Need some ideas? Start with this free resource: Making Time for Art.

Tuesday, November 17, 2015

fostering artistic sense, creativity, and visual thinking

Too many standards to cover?
Too much testing to deal with?
No time for art?
These nine easy ideas can help foster creative thinking, problem-solving, and art appreciation in the classroom, with no extra time required!

 •••Let's get started!•••

1. Have students occasionally use colored pencils for writing. Why not? Maybe they can color code their paragraphs and essays - topic sentences in one color, supporting sentences and details in another color. Or maybe writing in color would be just plain fun! And more interesting!

realism and fantasy a la Marc Chagall
2. Use examples of well-known art works to teach, reinforce, or review selected Language Arts strategies or Math vocabulary. Compare two art works. Make inferences about the artists' thinking or the actions or thoughts of people portrayed in art works. Use descriptive vocabulary to describe art works.This freebie can give you some ideas and get you started.
3. Have students illustrate at least half of their writing, not only stories and poems but also their persuasive essays, responses to informational text, and other types of writing required by standards. OK, this would require a little extra time, but it's worth it. Or it could be assigned for homework! (See #8)
4. Ask students to draw their responses to literature or informational text. Drawing responses activates visual thinking and can include details in ways that just writing cannot do. In fact, if students draw *first* and then write, you might see more detailed, more descriptive writing. Try this free Draw and Write Literature Response sample!
2nd grade -  analogous colors
5. Make coloring pages more creative. There is nothing more uncreative than just coloring somebody else's drawings. Yes, it's relaxing. Yes, it's meditative. Yes, it is an important fine motor skill and more kids definitely need to color. But what if you gave directions for coloring that required a little thinking on students' part? Add some problem-solving to simple coloring pages by asking students to do something like....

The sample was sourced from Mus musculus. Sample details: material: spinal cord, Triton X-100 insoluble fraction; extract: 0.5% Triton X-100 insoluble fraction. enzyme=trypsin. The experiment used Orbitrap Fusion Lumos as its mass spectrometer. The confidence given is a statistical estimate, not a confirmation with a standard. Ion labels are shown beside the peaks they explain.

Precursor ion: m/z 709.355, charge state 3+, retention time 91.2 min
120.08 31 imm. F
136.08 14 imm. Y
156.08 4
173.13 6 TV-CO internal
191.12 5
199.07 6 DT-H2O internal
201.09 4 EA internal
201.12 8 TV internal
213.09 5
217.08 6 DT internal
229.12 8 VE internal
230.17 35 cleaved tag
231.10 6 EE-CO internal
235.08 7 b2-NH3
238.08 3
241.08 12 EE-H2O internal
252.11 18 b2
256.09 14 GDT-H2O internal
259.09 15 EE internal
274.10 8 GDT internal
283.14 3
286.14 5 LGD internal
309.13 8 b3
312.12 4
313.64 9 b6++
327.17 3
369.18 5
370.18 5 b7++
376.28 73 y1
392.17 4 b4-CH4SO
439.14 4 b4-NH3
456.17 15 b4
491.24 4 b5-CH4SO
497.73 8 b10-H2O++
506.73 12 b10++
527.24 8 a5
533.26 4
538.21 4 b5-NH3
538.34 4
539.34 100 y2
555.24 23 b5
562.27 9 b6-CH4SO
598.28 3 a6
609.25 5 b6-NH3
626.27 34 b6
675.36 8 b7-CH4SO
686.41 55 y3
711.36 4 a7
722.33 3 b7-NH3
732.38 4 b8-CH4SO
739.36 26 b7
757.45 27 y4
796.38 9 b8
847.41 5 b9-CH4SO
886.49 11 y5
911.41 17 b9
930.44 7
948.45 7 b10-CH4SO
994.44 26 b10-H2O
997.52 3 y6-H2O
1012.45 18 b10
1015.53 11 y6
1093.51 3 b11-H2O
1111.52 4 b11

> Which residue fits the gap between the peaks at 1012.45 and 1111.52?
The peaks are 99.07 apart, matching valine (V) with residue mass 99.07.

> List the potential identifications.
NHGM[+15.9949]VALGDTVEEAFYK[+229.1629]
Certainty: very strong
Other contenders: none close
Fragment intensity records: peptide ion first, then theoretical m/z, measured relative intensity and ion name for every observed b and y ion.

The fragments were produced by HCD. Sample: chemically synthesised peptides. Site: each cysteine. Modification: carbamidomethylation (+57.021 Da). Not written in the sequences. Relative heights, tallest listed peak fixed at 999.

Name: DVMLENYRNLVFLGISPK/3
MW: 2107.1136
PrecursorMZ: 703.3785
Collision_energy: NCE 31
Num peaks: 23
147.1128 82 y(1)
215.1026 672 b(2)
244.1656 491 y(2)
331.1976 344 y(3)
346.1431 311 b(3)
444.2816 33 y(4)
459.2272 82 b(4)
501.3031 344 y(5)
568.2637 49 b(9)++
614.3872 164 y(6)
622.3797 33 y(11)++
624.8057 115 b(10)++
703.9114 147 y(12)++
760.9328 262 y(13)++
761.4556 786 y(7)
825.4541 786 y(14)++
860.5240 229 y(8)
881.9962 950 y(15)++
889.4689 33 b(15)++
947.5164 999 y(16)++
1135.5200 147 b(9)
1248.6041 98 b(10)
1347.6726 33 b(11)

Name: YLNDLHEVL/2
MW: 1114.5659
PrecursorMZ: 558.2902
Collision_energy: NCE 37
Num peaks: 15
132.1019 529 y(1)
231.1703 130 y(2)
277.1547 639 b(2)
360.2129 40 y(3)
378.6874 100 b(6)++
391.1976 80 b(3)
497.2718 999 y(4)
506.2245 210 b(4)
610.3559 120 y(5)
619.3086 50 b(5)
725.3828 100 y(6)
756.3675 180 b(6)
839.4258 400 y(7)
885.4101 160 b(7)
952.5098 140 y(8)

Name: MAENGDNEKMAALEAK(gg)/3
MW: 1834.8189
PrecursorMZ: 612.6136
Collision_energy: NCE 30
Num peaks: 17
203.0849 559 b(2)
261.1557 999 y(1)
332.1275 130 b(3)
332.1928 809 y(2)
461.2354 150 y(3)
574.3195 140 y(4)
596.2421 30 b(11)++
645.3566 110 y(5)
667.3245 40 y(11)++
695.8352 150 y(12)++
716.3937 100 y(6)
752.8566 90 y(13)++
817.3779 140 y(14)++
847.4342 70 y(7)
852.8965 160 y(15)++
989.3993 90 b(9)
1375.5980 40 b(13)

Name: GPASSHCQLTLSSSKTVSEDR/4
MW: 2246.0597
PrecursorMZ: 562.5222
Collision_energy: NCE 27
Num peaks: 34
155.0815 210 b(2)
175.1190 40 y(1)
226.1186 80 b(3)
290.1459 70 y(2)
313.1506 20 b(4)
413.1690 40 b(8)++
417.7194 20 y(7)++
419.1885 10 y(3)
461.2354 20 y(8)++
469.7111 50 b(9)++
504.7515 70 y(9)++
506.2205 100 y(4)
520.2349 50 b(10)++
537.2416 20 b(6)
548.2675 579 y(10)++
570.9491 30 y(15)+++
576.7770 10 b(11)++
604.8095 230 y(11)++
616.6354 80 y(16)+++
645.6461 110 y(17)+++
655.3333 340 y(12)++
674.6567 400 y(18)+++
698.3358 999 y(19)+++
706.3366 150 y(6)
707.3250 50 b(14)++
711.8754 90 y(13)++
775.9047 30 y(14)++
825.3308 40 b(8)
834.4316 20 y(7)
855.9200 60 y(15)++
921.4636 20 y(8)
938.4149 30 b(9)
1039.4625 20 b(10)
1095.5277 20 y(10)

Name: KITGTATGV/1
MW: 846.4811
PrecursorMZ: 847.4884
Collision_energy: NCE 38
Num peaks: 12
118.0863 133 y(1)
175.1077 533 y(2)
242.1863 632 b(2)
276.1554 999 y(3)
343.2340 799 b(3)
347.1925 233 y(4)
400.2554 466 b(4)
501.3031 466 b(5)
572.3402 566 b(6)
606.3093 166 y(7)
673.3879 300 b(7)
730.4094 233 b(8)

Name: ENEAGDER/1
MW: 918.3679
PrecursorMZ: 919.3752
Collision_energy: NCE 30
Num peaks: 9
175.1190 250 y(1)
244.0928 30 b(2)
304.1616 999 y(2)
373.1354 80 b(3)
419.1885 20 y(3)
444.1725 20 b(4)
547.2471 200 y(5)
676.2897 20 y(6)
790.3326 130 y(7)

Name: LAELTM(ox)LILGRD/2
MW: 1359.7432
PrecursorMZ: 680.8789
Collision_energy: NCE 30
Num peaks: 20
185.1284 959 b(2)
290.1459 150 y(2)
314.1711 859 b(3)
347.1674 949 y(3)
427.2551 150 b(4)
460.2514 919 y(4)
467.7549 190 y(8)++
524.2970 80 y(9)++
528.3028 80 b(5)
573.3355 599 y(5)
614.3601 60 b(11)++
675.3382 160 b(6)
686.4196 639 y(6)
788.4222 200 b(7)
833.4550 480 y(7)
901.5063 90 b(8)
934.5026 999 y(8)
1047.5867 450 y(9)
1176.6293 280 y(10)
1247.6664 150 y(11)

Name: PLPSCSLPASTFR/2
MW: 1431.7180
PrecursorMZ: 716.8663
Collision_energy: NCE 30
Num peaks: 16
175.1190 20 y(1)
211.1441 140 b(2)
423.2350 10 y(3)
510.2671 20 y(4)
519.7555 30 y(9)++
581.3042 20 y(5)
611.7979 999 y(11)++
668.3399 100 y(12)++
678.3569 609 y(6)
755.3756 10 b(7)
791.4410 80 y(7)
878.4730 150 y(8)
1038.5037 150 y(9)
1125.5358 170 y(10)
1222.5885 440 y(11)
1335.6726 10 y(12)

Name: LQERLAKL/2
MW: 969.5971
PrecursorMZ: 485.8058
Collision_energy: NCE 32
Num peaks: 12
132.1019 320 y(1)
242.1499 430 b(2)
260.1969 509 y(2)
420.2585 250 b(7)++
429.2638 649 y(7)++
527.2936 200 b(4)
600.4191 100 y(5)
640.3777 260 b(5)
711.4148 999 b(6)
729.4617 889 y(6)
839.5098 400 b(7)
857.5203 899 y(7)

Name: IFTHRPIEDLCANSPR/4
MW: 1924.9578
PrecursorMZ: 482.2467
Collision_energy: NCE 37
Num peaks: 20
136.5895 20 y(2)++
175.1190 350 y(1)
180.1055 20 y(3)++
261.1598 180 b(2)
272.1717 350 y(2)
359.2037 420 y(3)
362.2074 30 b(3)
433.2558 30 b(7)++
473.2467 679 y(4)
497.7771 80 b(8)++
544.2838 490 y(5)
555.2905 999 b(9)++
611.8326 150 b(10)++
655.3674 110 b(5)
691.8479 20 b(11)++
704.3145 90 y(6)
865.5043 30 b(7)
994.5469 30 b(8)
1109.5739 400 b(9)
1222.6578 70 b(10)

• use three analogous colors (see this blog post)
• color with the page upside down
• color, cut the page into squares, rearrange and mount on another paper
• use only one color, varying light and dark shades
Presto! Coloring becomes problem-solving!
6. Have students keep a sketch book. Make simple sketch books with copy paper folded into a construction paper cover. Have students sketch when their work is finished, or give a weekly sketch prompt as morning "bell work" instead of a worksheet. Have them sketch every Monday morning, something that reflects their weekend. Use the sketch book not just as an "extra" but incorporated into the existing curriculum or schedule.
7. Put homework (or other worksheets) on colored paper. How easy is this? Just for fun, once in a while, bring color into the mix. I wonder if homework on colored paper would be more likely to be returned? 
8. Assign drawing for homework. Draw a scene from a television show. Draw your family. Draw what you see from one of your windows. Or just draw.
basic art materials - nothing fancy
9. Most importantly, have basic art materials available at all times. Invite students to use them as they desire, not only for art activities but to add a creative element to everyday written work. A small space is all you need, stocked with colored pencils, extra crayons, glue, construction paper scraps, scissors, and markers. These are common materials available in most classrooms. Rather than thinking of them as "art materials" what if students knew they were able to use them at any time?
Bring creative thinking into students' lives without creating more work for yourself. Giving students creative choices for their regular class work and homework might.... just might.... help develop visual literacy, a creative sense, and appreciation for art that's all around us on a daily basis.
Try it! And enjoy!


Saturday, October 10, 2015

zen pumpkins

This easy art activity is perfect for anytime in October. Students work with lines and patterns, and teachers get some great art for display! 

All you need is orange and black construction paper, some sharpies (or black crayons), scissors and glue, and about an hour at most.